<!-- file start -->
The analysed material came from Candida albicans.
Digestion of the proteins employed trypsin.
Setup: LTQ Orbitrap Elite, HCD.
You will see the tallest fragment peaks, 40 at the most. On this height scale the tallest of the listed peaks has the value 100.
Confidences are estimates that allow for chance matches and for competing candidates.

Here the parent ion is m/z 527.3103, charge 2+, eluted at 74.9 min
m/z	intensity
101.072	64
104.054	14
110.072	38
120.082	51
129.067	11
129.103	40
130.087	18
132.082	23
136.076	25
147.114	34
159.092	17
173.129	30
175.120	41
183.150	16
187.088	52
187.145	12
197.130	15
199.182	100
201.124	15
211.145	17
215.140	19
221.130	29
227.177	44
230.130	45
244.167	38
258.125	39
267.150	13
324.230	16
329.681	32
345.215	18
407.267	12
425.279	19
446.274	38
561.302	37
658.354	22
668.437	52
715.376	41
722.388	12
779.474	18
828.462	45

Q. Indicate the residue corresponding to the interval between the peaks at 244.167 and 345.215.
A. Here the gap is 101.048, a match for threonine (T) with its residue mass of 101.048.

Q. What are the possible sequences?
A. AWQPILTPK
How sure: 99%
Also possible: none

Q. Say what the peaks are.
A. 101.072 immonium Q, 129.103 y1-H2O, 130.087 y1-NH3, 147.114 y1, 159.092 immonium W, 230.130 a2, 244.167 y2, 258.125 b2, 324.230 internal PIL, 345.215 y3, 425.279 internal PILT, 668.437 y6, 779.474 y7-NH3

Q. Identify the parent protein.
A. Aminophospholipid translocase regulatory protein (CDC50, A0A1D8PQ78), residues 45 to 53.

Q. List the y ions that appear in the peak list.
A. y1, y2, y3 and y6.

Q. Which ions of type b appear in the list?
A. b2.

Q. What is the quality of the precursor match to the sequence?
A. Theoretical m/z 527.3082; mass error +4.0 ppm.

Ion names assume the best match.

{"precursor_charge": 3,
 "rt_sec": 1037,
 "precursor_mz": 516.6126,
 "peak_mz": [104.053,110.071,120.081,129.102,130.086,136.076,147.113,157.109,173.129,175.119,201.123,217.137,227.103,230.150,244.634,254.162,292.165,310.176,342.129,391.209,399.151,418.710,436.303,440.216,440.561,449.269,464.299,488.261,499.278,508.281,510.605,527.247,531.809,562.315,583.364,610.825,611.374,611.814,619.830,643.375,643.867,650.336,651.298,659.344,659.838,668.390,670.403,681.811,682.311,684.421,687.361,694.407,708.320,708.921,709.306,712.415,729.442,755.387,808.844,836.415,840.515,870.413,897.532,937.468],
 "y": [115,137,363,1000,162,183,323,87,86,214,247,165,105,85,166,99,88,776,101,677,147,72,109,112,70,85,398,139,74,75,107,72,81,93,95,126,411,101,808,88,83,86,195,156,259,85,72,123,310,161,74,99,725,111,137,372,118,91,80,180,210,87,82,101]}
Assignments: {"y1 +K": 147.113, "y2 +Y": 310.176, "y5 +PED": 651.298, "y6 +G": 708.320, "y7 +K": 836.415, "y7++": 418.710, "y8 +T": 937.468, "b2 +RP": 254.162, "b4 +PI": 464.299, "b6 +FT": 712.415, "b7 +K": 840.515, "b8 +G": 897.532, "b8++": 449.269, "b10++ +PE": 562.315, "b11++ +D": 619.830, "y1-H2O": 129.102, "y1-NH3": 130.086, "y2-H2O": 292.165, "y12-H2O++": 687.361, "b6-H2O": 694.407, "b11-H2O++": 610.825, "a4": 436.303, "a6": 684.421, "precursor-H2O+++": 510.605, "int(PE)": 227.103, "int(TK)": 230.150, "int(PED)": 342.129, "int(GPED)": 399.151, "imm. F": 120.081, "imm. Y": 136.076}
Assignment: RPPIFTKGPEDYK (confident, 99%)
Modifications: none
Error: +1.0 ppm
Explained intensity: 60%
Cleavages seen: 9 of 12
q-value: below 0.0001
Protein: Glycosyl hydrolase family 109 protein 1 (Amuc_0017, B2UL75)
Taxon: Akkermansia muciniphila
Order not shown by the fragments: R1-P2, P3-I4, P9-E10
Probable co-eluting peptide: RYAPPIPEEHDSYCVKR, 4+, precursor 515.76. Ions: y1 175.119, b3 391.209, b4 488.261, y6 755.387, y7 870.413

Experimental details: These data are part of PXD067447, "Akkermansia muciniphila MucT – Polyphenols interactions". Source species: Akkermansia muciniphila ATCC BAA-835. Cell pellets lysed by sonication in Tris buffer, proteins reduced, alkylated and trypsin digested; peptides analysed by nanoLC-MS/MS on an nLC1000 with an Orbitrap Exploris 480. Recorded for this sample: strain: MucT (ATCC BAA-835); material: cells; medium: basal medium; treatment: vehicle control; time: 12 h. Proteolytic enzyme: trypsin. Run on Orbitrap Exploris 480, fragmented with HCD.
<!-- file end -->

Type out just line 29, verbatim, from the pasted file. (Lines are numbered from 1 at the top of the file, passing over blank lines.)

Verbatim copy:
221.130	29